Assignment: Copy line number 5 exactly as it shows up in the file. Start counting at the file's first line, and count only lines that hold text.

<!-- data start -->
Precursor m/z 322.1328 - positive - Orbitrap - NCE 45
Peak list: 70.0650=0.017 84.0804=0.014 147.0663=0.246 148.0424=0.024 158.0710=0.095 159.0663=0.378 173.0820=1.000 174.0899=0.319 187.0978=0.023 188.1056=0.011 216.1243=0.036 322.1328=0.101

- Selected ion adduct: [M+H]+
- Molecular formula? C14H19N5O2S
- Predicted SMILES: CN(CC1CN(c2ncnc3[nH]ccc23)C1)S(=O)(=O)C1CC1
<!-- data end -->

- Predicted SMILES: CN(CC1CN(c2ncnc3[nH]ccc23)C1)S(=O)(=O)C1CC1